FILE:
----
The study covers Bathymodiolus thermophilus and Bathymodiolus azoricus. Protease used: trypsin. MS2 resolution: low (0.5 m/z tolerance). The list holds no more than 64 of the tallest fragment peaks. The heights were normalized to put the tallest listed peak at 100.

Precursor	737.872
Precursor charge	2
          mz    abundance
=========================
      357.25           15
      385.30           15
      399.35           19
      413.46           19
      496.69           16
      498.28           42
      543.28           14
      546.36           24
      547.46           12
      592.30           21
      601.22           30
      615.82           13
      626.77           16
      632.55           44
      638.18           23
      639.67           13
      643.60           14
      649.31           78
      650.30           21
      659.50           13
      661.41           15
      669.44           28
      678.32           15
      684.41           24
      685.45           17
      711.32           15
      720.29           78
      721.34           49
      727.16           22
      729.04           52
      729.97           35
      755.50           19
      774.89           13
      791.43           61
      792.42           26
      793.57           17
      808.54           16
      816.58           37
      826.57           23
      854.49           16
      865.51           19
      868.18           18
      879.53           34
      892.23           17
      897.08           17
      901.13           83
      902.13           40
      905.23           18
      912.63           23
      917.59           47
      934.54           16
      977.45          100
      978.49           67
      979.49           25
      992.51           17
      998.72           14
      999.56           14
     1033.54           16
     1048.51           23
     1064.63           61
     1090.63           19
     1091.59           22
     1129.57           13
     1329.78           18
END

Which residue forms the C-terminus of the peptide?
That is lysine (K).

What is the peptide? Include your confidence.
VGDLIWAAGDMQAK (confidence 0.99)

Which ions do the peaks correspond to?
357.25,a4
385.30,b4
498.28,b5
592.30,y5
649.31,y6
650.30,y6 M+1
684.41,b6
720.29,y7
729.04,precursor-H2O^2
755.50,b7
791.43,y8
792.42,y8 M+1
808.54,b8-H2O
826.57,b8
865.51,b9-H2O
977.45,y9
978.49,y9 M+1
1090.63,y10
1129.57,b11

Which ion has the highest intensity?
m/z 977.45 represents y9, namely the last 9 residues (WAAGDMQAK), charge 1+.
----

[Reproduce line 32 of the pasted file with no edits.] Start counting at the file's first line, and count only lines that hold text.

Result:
      720.29           78